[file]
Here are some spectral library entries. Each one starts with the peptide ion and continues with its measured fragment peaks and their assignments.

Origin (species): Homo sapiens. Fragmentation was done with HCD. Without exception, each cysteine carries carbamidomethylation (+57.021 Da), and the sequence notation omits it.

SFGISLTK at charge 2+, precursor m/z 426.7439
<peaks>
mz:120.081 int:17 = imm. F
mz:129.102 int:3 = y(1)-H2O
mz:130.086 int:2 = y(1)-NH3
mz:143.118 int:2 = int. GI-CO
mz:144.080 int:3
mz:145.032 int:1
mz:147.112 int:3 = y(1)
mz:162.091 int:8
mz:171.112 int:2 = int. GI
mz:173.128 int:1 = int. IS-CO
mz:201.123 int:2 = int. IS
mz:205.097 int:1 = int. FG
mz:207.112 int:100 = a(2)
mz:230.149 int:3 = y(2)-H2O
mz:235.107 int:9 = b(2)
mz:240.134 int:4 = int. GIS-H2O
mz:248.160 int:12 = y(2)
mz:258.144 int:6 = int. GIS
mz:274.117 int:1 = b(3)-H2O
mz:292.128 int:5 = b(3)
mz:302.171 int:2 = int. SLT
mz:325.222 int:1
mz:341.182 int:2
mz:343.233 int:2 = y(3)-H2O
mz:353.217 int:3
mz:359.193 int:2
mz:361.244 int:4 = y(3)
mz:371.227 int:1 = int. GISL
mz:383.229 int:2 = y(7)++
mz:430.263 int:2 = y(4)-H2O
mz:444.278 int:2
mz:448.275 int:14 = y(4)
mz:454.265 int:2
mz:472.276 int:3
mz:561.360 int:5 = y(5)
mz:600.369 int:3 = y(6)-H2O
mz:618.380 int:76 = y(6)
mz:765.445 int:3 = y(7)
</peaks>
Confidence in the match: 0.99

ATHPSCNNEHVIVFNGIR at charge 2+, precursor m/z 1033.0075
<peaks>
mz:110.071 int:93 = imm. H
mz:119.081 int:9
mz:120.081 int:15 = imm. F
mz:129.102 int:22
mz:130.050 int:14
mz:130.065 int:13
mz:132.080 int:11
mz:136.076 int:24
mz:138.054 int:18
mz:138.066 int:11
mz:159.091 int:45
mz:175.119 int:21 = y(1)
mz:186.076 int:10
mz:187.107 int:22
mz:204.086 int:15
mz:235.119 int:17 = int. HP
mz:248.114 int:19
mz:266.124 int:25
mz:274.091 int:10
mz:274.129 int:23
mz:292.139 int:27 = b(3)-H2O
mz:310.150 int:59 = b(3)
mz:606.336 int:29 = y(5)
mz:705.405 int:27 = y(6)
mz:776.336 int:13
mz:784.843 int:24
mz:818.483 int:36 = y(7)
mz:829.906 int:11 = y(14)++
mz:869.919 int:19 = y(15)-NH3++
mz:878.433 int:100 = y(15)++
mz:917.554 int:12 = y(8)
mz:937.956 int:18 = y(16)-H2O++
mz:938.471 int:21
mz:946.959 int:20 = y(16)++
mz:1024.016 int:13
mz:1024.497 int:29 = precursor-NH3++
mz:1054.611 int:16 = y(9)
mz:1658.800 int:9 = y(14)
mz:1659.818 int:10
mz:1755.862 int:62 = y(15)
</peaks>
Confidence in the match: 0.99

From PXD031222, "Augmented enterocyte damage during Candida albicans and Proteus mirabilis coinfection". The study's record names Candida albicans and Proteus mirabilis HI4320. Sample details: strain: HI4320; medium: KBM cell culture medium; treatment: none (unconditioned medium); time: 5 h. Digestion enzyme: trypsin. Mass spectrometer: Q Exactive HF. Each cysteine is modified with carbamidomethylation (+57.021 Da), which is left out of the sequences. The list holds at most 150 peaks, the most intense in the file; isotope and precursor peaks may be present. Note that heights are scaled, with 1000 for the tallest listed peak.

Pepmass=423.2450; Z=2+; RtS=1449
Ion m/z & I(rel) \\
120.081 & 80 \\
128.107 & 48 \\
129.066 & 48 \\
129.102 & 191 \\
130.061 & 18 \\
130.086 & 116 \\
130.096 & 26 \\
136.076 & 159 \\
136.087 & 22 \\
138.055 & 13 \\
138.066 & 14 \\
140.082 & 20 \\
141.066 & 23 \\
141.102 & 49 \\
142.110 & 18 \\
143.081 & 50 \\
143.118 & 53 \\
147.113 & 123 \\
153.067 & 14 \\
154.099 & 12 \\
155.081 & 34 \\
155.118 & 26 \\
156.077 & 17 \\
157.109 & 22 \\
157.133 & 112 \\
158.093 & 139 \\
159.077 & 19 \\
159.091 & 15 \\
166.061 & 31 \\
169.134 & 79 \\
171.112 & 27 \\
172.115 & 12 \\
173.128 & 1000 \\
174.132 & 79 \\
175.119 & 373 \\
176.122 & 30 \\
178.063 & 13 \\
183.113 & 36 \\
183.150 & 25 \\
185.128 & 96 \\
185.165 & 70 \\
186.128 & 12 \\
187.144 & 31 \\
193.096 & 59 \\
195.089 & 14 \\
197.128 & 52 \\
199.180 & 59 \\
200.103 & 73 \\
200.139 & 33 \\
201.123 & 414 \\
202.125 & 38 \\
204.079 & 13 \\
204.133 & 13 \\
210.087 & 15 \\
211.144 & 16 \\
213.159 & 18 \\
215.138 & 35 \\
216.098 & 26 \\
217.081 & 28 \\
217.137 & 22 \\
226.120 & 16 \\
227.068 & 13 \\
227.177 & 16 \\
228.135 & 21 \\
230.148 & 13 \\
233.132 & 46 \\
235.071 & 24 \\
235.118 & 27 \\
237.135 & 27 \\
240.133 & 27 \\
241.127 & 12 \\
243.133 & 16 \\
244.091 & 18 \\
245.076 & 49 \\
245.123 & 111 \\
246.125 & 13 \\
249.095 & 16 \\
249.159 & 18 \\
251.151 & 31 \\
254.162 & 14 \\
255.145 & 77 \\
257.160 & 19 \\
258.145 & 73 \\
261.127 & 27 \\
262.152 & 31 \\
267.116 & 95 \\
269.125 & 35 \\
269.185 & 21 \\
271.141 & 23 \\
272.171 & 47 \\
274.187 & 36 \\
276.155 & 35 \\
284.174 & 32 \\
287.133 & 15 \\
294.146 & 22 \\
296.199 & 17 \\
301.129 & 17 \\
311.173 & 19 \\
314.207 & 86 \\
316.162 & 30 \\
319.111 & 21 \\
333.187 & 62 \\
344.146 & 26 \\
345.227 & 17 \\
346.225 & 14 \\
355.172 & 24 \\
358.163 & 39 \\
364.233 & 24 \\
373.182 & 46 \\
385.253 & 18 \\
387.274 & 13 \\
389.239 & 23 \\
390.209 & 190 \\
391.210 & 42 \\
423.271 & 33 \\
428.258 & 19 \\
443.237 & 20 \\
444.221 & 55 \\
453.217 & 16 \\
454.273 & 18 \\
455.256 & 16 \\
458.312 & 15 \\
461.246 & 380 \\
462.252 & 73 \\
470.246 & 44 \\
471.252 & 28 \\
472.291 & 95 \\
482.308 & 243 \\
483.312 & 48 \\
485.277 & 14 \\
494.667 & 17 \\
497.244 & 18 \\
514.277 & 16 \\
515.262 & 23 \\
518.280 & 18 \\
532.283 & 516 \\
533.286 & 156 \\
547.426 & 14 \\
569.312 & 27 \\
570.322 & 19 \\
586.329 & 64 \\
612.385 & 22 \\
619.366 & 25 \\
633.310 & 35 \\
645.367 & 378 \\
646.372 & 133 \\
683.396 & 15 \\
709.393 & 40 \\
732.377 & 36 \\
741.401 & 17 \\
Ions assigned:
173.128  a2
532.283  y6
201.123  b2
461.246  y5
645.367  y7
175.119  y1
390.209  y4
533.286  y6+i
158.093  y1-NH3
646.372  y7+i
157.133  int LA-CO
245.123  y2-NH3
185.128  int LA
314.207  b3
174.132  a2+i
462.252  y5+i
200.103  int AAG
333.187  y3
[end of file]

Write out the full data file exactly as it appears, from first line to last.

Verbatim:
Here are some spectral library entries. Each one starts with the peptide ion and continues with its measured fragment peaks and their assignments.

Origin (species): Homo sapiens. Fragmentation was done with HCD. Without exception, each cysteine carries carbamidomethylation (+57.021 Da), and the sequence notation omits it.

SFGISLTK at charge 2+, precursor m/z 426.7439
<peaks>
mz:120.081 int:17 = imm. F
mz:129.102 int:3 = y(1)-H2O
mz:130.086 int:2 = y(1)-NH3
mz:143.118 int:2 = int. GI-CO
mz:144.080 int:3
mz:145.032 int:1
mz:147.112 int:3 = y(1)
mz:162.091 int:8
mz:171.112 int:2 = int. GI
mz:173.128 int:1 = int. IS-CO
mz:201.123 int:2 = int. IS
mz:205.097 int:1 = int. FG
mz:207.112 int:100 = a(2)
mz:230.149 int:3 = y(2)-H2O
mz:235.107 int:9 = b(2)
mz:240.134 int:4 = int. GIS-H2O
mz:248.160 int:12 = y(2)
mz:258.144 int:6 = int. GIS
mz:274.117 int:1 = b(3)-H2O
mz:292.128 int:5 = b(3)
mz:302.171 int:2 = int. SLT
mz:325.222 int:1
mz:341.182 int:2
mz:343.233 int:2 = y(3)-H2O
mz:353.217 int:3
mz:359.193 int:2
mz:361.244 int:4 = y(3)
mz:371.227 int:1 = int. GISL
mz:383.229 int:2 = y(7)++
mz:430.263 int:2 = y(4)-H2O
mz:444.278 int:2
mz:448.275 int:14 = y(4)
mz:454.265 int:2
mz:472.276 int:3
mz:561.360 int:5 = y(5)
mz:600.369 int:3 = y(6)-H2O
mz:618.380 int:76 = y(6)
mz:765.445 int:3 = y(7)
</peaks>
Confidence in the match: 0.99

ATHPSCNNEHVIVFNGIR at charge 2+, precursor m/z 1033.0075
<peaks>
mz:110.071 int:93 = imm. H
mz:119.081 int:9
mz:120.081 int:15 = imm. F
mz:129.102 int:22
mz:130.050 int:14
mz:130.065 int:13
mz:132.080 int:11
mz:136.076 int:24
mz:138.054 int:18
mz:138.066 int:11
mz:159.091 int:45
mz:175.119 int:21 = y(1)
mz:186.076 int:10
mz:187.107 int:22
mz:204.086 int:15
mz:235.119 int:17 = int. HP
mz:248.114 int:19
mz:266.124 int:25
mz:274.091 int:10
mz:274.129 int:23
mz:292.139 int:27 = b(3)-H2O
mz:310.150 int:59 = b(3)
mz:606.336 int:29 = y(5)
mz:705.405 int:27 = y(6)
mz:776.336 int:13
mz:784.843 int:24
mz:818.483 int:36 = y(7)
mz:829.906 int:11 = y(14)++
mz:869.919 int:19 = y(15)-NH3++
mz:878.433 int:100 = y(15)++
mz:917.554 int:12 = y(8)
mz:937.956 int:18 = y(16)-H2O++
mz:938.471 int:21
mz:946.959 int:20 = y(16)++
mz:1024.016 int:13
mz:1024.497 int:29 = precursor-NH3++
mz:1054.611 int:16 = y(9)
mz:1658.800 int:9 = y(14)
mz:1659.818 int:10
mz:1755.862 int:62 = y(15)
</peaks>
Confidence in the match: 0.99

From PXD031222, "Augmented enterocyte damage during Candida albicans and Proteus mirabilis coinfection". The study's record names Candida albicans and Proteus mirabilis HI4320. Sample details: strain: HI4320; medium: KBM cell culture medium; treatment: none (unconditioned medium); time: 5 h. Digestion enzyme: trypsin. Mass spectrometer: Q Exactive HF. Each cysteine is modified with carbamidomethylation (+57.021 Da), which is left out of the sequences. The list holds at most 150 peaks, the most intense in the file; isotope and precursor peaks may be present. Note that heights are scaled, with 1000 for the tallest listed peak.

Pepmass=423.2450; Z=2+; RtS=1449
Ion m/z & I(rel) \\
120.081 & 80 \\
128.107 & 48 \\
129.066 & 48 \\
129.102 & 191 \\
130.061 & 18 \\
130.086 & 116 \\
130.096 & 26 \\
136.076 & 159 \\
136.087 & 22 \\
138.055 & 13 \\
138.066 & 14 \\
140.082 & 20 \\
141.066 & 23 \\
141.102 & 49 \\
142.110 & 18 \\
143.081 & 50 \\
143.118 & 53 \\
147.113 & 123 \\
153.067 & 14 \\
154.099 & 12 \\
155.081 & 34 \\
155.118 & 26 \\
156.077 & 17 \\
157.109 & 22 \\
157.133 & 112 \\
158.093 & 139 \\
159.077 & 19 \\
159.091 & 15 \\
166.061 & 31 \\
169.134 & 79 \\
171.112 & 27 \\
172.115 & 12 \\
173.128 & 1000 \\
174.132 & 79 \\
175.119 & 373 \\
176.122 & 30 \\
178.063 & 13 \\
183.113 & 36 \\
183.150 & 25 \\
185.128 & 96 \\
185.165 & 70 \\
186.128 & 12 \\
187.144 & 31 \\
193.096 & 59 \\
195.089 & 14 \\
197.128 & 52 \\
199.180 & 59 \\
200.103 & 73 \\
200.139 & 33 \\
201.123 & 414 \\
202.125 & 38 \\
204.079 & 13 \\
204.133 & 13 \\
210.087 & 15 \\
211.144 & 16 \\
213.159 & 18 \\
215.138 & 35 \\
216.098 & 26 \\
217.081 & 28 \\
217.137 & 22 \\
226.120 & 16 \\
227.068 & 13 \\
227.177 & 16 \\
228.135 & 21 \\
230.148 & 13 \\
233.132 & 46 \\
235.071 & 24 \\
235.118 & 27 \\
237.135 & 27 \\
240.133 & 27 \\
241.127 & 12 \\
243.133 & 16 \\
244.091 & 18 \\
245.076 & 49 \\
245.123 & 111 \\
246.125 & 13 \\
249.095 & 16 \\
249.159 & 18 \\
251.151 & 31 \\
254.162 & 14 \\
255.145 & 77 \\
257.160 & 19 \\
258.145 & 73 \\
261.127 & 27 \\
262.152 & 31 \\
267.116 & 95 \\
269.125 & 35 \\
269.185 & 21 \\
271.141 & 23 \\
272.171 & 47 \\
274.187 & 36 \\
276.155 & 35 \\
284.174 & 32 \\
287.133 & 15 \\
294.146 & 22 \\
296.199 & 17 \\
301.129 & 17 \\
311.173 & 19 \\
314.207 & 86 \\
316.162 & 30 \\
319.111 & 21 \\
333.187 & 62 \\
344.146 & 26 \\
345.227 & 17 \\
346.225 & 14 \\
355.172 & 24 \\
358.163 & 39 \\
364.233 & 24 \\
373.182 & 46 \\
385.253 & 18 \\
387.274 & 13 \\
389.239 & 23 \\
390.209 & 190 \\
391.210 & 42 \\
423.271 & 33 \\
428.258 & 19 \\
443.237 & 20 \\
444.221 & 55 \\
453.217 & 16 \\
454.273 & 18 \\
455.256 & 16 \\
458.312 & 15 \\
461.246 & 380 \\
462.252 & 73 \\
470.246 & 44 \\
471.252 & 28 \\
472.291 & 95 \\
482.308 & 243 \\
483.312 & 48 \\
485.277 & 14 \\
494.667 & 17 \\
497.244 & 18 \\
514.277 & 16 \\
515.262 & 23 \\
518.280 & 18 \\
532.283 & 516 \\
533.286 & 156 \\
547.426 & 14 \\
569.312 & 27 \\
570.322 & 19 \\
586.329 & 64 \\
612.385 & 22 \\
619.366 & 25 \\
633.310 & 35 \\
645.367 & 378 \\
646.372 & 133 \\
683.396 & 15 \\
709.393 & 40 \\
732.377 & 36 \\
741.401 & 17 \\
Ions assigned:
173.128  a2
532.283  y6
201.123  b2
461.246  y5
645.367  y7
175.119  y1
390.209  y4
533.286  y6+i
158.093  y1-NH3
646.372  y7+i
157.133  int LA-CO
245.123  y2-NH3
185.128  int LA
314.207  b3
174.132  a2+i
462.252  y5+i
200.103  int AAG
333.187  y3